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Crypto markets are still down, but high-profile NFT projects are picking up and enjoying success. For example, the estate of east coast rap legend Notorious B.I.G. recently proved their NFT collection’s title statement, “Sky’s the Limit,” selling out all 3,000 generative works in their PFP series when it dropped the morning of July 26 on the music-minded NFT platform OneOf.
Following failed posthumous projects like the beleaguered Stan Lee NFT collection or even living artist Chris Brown’s latest dud, the success of Sky’s The Limit: The Notorious B.I.G. Collection has left many wondering what makes some projects fail–and why others take off.
Notorious B.I.G., born with the civilian name Christopher Wallace, passed away 25 years ago in a drive-by shooting–the crosshairs of a violent rap feud between the east and west coast.
Biggie mania reigns heavy to this day, no matter what the calendar reads. But this year, it hit hard with a double whammy. Subway stations around the rapper’s home address on St. James Place in Brooklyn dispensed limited-time Metrocards commemorating what would have been his 50th birthday on May 21. Lines snaked city blocks over the days this promotion ran. So maybe the power behind this recent sellout starts with the subject itself.
Or maybe it’s a coalescence of factors. Worth noting–Biggie’s estate and other stakeholders behind this project didn’t pick an artist to animate traits like outfit, facial expression, and accessories which all intermingle to create each unique NFT. Instead, they went with a corporate animation firm called Seriously Fun, which did a great job. As a result, each Biggie image almost looks like a deep fake, realistic without giving any creepy wax figure impressions.
It’s rare to find a collection so hypnotic to scroll through just for fun, without any intention of purchasing. Still, this one’s almost like poring over a previously unseen trove of photographs. It’s like looking into the late rapper’s mind to understand his legendary fashion sense–rooted in real life and inspired by his lyrics.
Like any solid NFT project, the team behind “Sky’s the Limit” understands the importance of utility and community and the artwork itself. Anybody can talk the talk but leave it to Biggie’s estate to walk it. The collection’s page says every owner is automatically inducted into their Sky’s The Limit Collective, which looks as if it’ll function like a DAO.
Each owner also has their own partial claim to the collective 80% of voting rights to the OG sample of Biggie’s “Fulton Street Freestyle,” iconic bars he delivered to the Brooklyn public from a street corner at age seventeen.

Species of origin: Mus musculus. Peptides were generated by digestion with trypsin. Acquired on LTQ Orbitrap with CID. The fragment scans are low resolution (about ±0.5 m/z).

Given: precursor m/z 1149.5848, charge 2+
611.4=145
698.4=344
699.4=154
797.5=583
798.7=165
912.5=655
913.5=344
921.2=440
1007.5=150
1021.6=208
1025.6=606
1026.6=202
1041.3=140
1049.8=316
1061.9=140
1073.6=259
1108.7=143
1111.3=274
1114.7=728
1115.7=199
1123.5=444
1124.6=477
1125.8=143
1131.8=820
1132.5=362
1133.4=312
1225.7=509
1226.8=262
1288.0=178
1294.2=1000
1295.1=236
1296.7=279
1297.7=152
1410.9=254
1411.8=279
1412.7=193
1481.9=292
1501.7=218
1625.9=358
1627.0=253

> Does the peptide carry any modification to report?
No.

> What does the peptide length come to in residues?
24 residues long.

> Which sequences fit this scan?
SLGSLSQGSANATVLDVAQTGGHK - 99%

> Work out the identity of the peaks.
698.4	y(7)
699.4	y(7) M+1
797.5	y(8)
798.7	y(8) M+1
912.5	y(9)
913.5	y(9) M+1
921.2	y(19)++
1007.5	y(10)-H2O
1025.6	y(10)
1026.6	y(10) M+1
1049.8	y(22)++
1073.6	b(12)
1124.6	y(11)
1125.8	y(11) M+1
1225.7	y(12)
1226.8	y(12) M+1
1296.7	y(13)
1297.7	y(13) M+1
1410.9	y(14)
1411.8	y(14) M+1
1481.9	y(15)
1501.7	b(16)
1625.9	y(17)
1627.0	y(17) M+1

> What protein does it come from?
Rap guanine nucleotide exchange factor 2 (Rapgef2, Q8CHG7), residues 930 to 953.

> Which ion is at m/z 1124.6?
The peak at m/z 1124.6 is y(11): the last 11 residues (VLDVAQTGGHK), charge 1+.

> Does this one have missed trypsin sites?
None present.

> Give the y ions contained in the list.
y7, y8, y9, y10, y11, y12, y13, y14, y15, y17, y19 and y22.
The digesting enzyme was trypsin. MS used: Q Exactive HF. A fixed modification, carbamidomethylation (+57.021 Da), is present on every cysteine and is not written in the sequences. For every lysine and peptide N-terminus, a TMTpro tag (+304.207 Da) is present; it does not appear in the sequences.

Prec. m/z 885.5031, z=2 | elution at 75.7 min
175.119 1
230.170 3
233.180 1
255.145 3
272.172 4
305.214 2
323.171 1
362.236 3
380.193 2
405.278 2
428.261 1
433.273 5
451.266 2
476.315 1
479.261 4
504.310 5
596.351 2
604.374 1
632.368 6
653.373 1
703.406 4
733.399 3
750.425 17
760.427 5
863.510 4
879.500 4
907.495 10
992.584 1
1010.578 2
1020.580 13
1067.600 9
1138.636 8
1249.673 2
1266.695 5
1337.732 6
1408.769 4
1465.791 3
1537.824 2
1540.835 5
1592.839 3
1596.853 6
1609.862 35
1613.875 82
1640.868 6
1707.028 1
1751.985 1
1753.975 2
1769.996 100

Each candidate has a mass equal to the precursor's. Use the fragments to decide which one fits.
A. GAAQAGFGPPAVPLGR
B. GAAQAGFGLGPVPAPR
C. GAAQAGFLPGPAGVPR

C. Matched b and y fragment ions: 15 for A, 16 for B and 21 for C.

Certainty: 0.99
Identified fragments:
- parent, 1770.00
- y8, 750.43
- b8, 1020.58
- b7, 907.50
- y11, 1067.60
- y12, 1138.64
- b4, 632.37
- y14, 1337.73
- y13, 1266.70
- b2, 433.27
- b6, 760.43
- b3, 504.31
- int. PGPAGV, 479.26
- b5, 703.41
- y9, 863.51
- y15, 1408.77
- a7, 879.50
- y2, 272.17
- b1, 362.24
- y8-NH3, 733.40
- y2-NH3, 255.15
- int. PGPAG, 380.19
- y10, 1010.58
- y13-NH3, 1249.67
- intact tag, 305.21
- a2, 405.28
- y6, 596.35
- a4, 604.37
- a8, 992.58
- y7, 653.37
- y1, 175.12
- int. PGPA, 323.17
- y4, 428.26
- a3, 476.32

“The collective’s voting proposals will be communicated through a private, token-gated Discord channel, according to the site, with any revenue made from sampling the freestyle going directly back to the platform,” CoinDesk added. “The platform’s drop party is in collaboration with EmpireDAO, a recently opened crypto co-working space in New York’s lower Manhattan.”
Biggie’s estate even got it right down to the platform. Launched in late 2021 and backed by numerous musicians from Quincy Jones to G-Eazy, OneOf is at all once music-minded, geared towards affordability, and better for the environment–operating on the Tezos and Polygon blockchains. OneOf has successfully promoted the legacies of several other significant talents since passed, like Whitney Houston, working with her estate to sell a previously unheard demo at auction for $1 million.
That’s another fascinating insight about what makes an NFT drop successful overall. Though price allegedly communicates value, big ticket drops don’t do the same numbers as those with low barriers to entry like Potatoz and Goblintown–both minted for free. The Biggie drop went for $100 a pop in fiat currency. Credit card access removed barriers to entry as well.
“What makes us really unique is that both our founders and staff not only have crypto expertise but we have a very strong music background. We have a unique skill set here at OneOf with our staff understanding tech, but also understanding music and artists and creativity in a way that other partners don’t have the expertise or background to advise on,” OneOf Co-Founder & COO Joshua James told nft now. “The Biggie estate really wanted his fans to feel like they’re co-creators, and we’re sure we can make the estate proud and do it justice.”
The “Sky’s the Limit” rapper wouldn’t have settled for anything less than a historic sell-out. He was all about giving back to the community–now, his longstanding community can return the favor, assuming stewardship for his “Fulton Street Freestyle.” Like Biggie said in the collection’s eponymous song, “Just keep pressin’ on.” There’s still news in store from this growing collective, like the Brook Metaverse and more.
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